Beaverton Farmers Market – Gardening Tip: Annuals vs. Perennials
To Our Market Community,
We know that many market goers will be planning some serious time in the garden this weekend given the sunny forecast. As we start planning and planting our gardens there are a couple of terms we would like to explain to help you understand the plants you are purchasing. One of the most common gardening questions we hear is “what is the difference between an annual and a perennial?”
Simply put, an annual is a plant that lives for just one season. It will sprout, flower, seed and die, all in the same year. A perennial lives for three or more growing seasons. They grow back each year from roots that grow dormant during the winter.
Perennials bloom for a shorter period of time then turn their energy towards growing strong roots instead of flowers. Perennials are rated for best performance in USDA climate zones which we discussed in a previous newsletter. The Beaverton Area is in USDA Zone 8b so you will want to check your perennial purchases to make sure that they are rated for our zone. Use perennials to form the backbone of your garden, then add annuals seasonally for color and to refresh your garden when your perennials are not blooming.
Not to confuse you but there are plants that might be perennial in certain climates and act as annuals in others. Geraniums for example are hardy (meaning they will survive the winter) in USDA zones 10 and 11, think deep southern half of the country and on the southern coastal margins. Below Zone 10, you can dig them up and over winter them indoors, or treat them as annuals which is what most of us do here in the Portland area.
Lastly, there is one more class of plants you should know about and that is the biennial. Biennials can be tricky to get started because they need care over the winter between their first and second growing season. But once they’ve lived out their second season, they will drop seeds and in two years, you’ll have blooms from the new generation. Poppies, Sweet William and foxgloves are popular biennials. Parsley is another. In the first year it, it forms a rosette of leaves and a taproot used for food storage over the winter. In the second year, it grows a flowering stem with sparser leaves and like all biennials will flower at this time. Parsley is most often grown as an annual because people prefer the abundant leaves that come in the first season.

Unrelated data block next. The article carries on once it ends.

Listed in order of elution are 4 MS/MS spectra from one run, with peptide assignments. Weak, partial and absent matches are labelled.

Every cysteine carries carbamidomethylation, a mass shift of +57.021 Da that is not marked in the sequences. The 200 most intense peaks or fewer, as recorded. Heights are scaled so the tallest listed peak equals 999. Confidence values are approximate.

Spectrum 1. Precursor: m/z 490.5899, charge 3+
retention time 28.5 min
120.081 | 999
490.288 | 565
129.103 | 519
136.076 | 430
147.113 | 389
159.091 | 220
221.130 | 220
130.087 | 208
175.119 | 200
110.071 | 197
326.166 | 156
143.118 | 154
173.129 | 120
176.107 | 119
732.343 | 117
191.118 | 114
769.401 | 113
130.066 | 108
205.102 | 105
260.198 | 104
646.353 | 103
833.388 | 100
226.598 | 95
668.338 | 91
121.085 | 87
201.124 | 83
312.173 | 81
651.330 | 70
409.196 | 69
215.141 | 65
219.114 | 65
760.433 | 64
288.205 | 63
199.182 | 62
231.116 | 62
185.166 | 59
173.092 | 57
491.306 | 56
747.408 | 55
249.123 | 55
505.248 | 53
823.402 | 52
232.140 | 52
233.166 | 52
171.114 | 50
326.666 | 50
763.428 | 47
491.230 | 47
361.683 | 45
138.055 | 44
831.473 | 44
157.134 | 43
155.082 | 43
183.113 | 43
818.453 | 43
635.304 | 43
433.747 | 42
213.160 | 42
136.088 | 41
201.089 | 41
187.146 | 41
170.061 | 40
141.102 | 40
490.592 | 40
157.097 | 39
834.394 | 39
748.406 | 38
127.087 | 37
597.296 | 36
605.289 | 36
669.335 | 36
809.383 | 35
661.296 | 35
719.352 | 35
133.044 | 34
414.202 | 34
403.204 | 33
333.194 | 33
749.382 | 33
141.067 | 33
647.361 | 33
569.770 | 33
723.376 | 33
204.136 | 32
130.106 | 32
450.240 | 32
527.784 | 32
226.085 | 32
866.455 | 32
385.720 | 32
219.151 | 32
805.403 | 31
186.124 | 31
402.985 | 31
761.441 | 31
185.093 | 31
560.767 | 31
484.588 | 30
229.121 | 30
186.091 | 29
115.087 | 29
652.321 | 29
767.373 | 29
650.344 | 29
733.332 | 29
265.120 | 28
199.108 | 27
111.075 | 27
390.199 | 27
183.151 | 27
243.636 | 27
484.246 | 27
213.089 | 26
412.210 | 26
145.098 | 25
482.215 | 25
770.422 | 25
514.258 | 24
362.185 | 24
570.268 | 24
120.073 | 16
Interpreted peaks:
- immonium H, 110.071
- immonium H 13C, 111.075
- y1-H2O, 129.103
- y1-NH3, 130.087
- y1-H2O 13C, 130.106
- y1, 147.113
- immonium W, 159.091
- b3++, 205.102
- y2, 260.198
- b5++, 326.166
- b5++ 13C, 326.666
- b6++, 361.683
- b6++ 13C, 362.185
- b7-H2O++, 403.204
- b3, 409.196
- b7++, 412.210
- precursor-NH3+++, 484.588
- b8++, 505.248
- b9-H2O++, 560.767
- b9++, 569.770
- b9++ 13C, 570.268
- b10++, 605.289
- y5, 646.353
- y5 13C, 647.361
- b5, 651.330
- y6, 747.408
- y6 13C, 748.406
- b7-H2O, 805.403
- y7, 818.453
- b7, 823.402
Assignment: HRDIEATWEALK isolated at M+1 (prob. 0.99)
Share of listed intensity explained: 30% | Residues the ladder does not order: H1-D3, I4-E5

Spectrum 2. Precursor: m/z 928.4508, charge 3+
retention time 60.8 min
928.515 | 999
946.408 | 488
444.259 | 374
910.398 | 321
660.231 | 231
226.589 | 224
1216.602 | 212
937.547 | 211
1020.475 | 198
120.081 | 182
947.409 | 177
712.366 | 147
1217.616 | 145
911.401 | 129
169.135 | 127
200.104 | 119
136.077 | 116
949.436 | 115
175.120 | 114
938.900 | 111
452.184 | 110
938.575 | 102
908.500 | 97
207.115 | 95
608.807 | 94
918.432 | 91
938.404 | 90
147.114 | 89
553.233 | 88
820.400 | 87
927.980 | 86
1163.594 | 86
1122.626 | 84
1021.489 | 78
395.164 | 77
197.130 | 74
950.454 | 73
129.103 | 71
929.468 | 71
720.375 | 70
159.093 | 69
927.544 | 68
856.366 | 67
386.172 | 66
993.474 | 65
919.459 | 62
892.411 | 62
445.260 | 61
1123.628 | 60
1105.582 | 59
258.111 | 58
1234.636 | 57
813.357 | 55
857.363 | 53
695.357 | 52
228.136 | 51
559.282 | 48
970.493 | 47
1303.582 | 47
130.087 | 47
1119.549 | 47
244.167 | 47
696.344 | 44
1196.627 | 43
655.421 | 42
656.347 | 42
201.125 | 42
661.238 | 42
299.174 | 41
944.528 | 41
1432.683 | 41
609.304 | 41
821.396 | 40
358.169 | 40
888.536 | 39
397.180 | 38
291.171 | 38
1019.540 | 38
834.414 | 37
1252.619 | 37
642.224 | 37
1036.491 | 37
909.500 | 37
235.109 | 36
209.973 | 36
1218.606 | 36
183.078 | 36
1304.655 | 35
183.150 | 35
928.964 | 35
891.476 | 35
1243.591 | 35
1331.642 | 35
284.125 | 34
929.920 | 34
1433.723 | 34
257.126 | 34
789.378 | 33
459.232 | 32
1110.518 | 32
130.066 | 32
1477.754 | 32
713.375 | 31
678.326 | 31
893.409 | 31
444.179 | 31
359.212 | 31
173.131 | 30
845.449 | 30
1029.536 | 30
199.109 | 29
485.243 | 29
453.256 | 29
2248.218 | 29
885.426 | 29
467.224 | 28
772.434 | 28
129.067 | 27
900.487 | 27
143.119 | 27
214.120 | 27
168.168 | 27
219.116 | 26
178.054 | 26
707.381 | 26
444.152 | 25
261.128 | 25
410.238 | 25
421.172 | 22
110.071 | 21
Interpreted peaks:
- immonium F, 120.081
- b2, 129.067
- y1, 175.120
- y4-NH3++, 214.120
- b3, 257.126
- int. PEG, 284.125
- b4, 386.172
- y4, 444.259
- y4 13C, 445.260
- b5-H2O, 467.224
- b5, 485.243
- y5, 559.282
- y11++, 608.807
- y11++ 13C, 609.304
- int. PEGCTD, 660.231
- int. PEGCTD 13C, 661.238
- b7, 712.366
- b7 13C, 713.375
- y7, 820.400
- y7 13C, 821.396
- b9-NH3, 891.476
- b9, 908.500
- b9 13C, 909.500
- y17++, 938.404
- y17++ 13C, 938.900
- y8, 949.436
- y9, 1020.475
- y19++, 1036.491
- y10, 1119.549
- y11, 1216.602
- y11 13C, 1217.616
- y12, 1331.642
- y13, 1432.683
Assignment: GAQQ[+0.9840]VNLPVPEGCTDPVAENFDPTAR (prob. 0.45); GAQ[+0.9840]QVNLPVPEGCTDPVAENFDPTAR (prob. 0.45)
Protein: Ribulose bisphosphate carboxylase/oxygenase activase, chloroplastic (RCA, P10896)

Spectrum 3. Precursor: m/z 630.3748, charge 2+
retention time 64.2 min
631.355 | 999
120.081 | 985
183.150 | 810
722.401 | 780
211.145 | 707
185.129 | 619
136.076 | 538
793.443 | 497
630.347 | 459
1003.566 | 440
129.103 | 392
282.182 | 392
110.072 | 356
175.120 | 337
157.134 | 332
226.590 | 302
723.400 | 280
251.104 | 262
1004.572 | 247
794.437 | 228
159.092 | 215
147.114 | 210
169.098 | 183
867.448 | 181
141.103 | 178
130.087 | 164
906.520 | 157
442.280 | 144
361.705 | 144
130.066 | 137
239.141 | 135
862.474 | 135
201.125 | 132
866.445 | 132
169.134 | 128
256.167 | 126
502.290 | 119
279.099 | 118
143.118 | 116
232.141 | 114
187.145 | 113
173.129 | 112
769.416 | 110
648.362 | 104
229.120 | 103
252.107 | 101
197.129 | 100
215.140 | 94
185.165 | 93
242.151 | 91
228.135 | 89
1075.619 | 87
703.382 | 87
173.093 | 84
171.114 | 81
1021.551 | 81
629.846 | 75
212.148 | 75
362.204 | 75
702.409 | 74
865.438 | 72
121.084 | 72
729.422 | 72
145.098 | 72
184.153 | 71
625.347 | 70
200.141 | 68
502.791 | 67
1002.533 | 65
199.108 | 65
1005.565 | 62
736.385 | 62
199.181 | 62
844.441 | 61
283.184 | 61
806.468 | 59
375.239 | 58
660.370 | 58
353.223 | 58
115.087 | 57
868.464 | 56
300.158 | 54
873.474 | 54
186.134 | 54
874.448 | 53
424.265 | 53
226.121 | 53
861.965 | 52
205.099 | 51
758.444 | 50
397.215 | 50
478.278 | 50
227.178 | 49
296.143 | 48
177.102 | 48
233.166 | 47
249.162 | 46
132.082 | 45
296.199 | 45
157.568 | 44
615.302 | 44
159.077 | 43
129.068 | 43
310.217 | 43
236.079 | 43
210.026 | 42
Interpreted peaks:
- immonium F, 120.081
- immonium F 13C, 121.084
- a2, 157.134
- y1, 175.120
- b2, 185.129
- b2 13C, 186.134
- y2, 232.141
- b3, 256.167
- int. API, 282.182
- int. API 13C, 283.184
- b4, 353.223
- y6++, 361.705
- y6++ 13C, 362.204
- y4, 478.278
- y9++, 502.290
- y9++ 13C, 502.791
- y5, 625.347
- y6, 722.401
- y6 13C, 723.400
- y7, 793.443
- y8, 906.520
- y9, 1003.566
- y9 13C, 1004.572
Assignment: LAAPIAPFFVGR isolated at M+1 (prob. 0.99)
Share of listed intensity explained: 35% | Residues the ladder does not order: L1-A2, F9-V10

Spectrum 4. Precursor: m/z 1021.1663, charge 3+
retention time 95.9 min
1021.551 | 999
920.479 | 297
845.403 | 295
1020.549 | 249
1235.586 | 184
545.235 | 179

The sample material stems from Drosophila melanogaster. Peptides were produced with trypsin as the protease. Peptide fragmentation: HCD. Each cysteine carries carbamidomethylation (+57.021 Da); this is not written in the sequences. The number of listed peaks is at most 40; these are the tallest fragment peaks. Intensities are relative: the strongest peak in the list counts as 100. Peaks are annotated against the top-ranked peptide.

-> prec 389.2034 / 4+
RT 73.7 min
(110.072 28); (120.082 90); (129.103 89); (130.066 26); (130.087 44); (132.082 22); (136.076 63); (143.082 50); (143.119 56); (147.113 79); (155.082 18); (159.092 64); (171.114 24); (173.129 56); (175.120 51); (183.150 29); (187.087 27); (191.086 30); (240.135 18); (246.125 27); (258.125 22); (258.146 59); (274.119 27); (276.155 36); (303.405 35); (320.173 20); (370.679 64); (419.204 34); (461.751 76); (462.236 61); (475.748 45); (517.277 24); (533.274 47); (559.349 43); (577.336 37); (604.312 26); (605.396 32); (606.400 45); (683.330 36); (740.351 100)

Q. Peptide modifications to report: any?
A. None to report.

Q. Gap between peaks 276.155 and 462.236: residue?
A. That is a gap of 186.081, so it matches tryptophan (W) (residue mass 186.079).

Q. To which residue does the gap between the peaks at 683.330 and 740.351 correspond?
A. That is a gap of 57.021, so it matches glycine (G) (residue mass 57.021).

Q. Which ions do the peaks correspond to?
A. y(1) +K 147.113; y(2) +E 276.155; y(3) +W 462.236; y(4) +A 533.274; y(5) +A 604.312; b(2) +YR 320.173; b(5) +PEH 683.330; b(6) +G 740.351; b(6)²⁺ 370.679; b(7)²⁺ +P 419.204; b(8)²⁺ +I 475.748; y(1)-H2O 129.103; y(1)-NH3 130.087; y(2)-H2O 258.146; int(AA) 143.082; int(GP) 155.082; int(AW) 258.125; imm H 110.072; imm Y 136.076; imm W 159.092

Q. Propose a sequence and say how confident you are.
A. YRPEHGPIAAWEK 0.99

We will see you all this Saturday at the Market, from 10AM-1:30PM!
Lux Perennials Starts this Saturday!
Lisa Graff started Lux Perennials Nursery out of a passion for gorgeous flowers. She has 37 acres just northwest of Portland and built an English garden with over 7000 blooming plants set amongst mountain views, ponds, waterfalls, and fountains. She grows all of her plants on-site from the many perennials in her garden she has collected over the years. Her aim is to offer truly special plants that can make a dramatic statement in a garden by offering varieties that are long blooming, have exciting color and form, or are rare cultivars. She is bringing her favorite varieties to the farmers market, stop by for a look, ask her gardening questions, or pick up a plant list. You will find Lux in the center aisle.